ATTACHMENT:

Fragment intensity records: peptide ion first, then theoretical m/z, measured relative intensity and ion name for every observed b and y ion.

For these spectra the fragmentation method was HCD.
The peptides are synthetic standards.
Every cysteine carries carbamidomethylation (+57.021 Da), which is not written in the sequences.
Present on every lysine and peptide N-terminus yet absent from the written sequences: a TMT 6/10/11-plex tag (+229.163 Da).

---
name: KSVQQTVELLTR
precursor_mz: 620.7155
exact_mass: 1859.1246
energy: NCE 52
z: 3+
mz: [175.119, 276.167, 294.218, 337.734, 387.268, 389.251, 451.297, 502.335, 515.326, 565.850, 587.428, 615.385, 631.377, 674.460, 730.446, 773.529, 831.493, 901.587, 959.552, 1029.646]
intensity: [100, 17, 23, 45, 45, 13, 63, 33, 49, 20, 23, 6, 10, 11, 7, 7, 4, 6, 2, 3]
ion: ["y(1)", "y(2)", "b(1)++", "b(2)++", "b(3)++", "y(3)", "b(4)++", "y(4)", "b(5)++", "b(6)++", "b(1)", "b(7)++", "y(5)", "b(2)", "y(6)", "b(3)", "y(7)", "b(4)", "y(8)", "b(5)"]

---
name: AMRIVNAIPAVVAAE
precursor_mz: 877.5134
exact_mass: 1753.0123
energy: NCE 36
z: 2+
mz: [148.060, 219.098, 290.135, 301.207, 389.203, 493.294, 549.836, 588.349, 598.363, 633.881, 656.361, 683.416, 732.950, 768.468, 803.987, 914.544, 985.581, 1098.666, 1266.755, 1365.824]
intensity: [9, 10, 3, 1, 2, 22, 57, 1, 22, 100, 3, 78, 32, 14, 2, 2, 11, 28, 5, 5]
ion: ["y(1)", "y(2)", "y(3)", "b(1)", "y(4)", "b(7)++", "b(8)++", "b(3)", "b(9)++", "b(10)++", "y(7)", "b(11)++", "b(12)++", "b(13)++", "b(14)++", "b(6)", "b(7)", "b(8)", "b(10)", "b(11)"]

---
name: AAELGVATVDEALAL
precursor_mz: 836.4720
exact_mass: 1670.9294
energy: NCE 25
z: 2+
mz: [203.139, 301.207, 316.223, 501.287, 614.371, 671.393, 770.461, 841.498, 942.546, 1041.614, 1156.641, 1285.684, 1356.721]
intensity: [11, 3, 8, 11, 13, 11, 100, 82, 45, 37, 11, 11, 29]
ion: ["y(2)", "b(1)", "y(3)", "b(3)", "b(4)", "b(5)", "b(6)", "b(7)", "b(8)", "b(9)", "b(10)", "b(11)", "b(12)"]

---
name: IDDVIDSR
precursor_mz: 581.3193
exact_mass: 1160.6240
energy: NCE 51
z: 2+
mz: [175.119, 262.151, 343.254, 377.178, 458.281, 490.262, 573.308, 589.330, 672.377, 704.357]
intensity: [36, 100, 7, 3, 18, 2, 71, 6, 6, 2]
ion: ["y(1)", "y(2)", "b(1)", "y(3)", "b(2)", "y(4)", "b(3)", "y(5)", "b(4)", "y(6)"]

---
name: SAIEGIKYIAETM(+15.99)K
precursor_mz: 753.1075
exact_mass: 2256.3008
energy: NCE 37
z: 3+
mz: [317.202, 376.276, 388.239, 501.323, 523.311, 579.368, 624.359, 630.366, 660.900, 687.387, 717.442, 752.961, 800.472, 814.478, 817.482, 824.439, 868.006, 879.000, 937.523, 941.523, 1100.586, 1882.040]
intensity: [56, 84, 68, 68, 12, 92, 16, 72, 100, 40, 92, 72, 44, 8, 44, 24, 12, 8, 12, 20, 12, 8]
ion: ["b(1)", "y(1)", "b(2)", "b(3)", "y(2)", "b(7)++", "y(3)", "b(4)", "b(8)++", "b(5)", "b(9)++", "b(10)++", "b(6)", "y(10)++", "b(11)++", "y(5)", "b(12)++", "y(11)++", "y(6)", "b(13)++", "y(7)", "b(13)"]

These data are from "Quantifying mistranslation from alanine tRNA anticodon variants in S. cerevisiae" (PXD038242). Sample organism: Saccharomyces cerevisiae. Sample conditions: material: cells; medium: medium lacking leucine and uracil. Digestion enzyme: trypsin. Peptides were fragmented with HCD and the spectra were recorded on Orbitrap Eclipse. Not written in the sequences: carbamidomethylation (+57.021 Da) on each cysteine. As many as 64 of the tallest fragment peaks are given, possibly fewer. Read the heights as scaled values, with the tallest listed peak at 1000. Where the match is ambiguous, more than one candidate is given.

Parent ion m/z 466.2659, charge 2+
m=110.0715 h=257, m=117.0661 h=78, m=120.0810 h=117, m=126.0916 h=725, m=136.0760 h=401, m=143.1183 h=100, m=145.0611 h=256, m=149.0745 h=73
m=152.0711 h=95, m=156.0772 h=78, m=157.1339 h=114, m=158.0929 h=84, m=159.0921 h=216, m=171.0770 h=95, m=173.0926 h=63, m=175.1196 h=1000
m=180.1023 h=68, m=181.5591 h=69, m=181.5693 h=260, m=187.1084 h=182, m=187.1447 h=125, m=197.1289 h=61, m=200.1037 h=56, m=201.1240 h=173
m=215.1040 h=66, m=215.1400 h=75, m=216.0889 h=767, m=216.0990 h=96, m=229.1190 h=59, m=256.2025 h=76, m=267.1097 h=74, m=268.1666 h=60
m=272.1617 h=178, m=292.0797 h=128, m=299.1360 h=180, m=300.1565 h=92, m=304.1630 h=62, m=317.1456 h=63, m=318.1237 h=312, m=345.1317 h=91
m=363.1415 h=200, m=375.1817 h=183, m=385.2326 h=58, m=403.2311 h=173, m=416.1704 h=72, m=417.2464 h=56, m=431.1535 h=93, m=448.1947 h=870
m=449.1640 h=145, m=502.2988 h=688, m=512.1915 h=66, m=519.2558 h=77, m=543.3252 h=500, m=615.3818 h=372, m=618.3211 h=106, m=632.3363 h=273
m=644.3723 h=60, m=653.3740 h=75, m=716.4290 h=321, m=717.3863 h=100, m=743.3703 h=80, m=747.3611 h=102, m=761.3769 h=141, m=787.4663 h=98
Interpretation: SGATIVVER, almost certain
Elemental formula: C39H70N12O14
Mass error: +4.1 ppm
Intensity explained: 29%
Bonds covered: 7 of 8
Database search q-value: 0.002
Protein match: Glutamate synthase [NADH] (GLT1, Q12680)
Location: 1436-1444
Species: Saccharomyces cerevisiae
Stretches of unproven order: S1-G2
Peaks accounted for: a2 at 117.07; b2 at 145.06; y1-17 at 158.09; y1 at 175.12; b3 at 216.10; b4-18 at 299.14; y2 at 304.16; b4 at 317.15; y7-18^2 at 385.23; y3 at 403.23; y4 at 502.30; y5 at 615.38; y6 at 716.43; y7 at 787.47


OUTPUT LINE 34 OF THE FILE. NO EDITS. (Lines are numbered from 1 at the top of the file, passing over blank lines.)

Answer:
name: IDDVIDSR